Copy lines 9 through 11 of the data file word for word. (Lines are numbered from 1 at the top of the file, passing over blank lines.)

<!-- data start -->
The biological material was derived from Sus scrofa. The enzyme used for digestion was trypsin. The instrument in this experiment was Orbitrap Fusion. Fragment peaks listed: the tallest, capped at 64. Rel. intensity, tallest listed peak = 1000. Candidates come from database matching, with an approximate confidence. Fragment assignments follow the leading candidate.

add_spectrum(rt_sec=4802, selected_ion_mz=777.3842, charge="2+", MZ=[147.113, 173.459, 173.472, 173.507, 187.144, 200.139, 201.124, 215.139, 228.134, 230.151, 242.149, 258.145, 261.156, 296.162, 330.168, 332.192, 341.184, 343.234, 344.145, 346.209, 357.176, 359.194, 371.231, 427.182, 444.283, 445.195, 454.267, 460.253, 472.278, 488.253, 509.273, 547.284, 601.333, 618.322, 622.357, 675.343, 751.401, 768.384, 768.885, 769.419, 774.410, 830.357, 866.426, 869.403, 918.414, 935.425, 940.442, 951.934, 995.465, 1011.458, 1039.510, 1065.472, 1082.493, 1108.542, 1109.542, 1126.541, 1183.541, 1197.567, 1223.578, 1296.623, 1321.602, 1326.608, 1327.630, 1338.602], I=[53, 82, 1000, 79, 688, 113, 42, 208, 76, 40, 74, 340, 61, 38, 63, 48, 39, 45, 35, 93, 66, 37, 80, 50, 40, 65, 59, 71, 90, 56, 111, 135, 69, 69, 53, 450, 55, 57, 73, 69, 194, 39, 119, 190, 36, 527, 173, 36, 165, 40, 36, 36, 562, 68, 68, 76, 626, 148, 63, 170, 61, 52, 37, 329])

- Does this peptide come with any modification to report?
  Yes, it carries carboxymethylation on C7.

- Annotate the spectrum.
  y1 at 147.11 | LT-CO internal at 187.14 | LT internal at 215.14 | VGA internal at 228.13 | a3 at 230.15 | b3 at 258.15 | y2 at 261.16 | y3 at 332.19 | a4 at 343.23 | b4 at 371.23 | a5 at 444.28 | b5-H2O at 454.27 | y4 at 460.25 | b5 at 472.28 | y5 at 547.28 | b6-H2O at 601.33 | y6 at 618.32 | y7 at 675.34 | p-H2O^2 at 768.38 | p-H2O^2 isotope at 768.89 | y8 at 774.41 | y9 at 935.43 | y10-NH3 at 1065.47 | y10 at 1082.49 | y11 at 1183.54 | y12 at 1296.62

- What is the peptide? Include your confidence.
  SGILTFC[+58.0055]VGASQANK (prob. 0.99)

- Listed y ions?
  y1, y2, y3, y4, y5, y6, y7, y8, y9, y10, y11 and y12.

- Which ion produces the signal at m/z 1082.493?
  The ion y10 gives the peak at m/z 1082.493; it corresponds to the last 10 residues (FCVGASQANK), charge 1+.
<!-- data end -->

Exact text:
- Listed y ions?
  y1, y2, y3, y4, y5, y6, y7, y8, y9, y10, y11 and y12.

- Which ion produces the signal at m/z 1082.493?